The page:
Difficult intubation

Multiple attempts are required for intubation, with or without tracheal pathology.

Urgent airway

As long as there’s difficulty in BVM, with or without intubation, it can be defined as an Urgent airway. Patients are more likely to be in a hypoxic state (1).

Clinical decision-making strategies for emergency airway management

Step 1: ensure ventilation and oxygenation, and assess airway conditions on the basis of the “CHANNEL” principle as described below. Keep in mind: the safety of the patient is always the primary goal.

Step 2: ascertain airway conditions and establish an artificial airway. At this stage, check the airway with laryngoscopy, and decide which level of practitioners should finish the intubation and which equipment should be used following the principle of ‘De-escalation’. An airway management cart is recommended to ensure every piece of equipment is at hand when needed. If conditions permit, intubating following the procedure of Rapid Sequence Intubation is recommended. While dealing with a difficult airway, follow the principle of ‘priority to ventilation and oxygenation’ and avoid excessive blind attempts. The whole decision-making of airway management follows the principle of using the ‘simplest and least injurious method of intubation’ and video laryngoscopes are recommended.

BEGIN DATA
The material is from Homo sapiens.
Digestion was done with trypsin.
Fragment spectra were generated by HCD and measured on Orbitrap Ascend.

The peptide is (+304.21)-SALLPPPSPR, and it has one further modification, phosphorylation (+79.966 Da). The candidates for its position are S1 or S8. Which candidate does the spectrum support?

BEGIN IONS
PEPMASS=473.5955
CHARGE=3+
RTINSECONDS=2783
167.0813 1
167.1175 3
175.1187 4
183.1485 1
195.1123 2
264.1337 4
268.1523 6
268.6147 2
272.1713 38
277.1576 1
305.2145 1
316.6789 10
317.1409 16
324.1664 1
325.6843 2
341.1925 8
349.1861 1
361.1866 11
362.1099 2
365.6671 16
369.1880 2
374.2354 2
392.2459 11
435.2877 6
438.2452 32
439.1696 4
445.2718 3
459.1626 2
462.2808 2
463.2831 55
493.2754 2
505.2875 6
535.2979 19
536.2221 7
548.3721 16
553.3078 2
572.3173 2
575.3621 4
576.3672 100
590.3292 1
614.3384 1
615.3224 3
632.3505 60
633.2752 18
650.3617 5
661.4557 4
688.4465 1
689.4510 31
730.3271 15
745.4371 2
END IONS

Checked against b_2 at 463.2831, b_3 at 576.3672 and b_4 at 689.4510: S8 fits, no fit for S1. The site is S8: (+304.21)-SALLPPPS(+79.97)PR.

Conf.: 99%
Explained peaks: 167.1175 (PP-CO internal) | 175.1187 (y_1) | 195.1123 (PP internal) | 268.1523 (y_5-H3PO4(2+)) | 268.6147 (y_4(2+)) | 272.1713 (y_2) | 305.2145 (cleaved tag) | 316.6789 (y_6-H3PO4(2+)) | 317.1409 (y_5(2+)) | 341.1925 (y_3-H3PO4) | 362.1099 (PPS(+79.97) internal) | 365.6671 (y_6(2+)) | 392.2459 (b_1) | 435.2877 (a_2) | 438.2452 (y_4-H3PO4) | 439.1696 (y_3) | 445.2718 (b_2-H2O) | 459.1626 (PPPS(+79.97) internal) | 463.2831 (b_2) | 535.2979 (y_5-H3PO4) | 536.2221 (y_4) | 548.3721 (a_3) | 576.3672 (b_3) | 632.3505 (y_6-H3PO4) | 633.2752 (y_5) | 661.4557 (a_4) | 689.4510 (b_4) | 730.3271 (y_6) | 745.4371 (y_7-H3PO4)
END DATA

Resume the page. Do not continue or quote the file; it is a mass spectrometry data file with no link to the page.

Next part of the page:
A detailed flow chart of emergency airway management is shown in Figure 1.

Figure 1 Clinical decision-making algorithm for emergency airway management. BVM, bag-valve-mask; LVG, laryngoscopy view grading.

“CHANNEL” principle

Crash airway

Crash airway refers to patients in cardiopulmonary arrest, deep coma or near death, who can’t maintain ventilation and oxygenation. A crash airway should be managed quickly as per the flow-chart above (i.e., BVM ventilation and rapidly moving to laryngoscopy).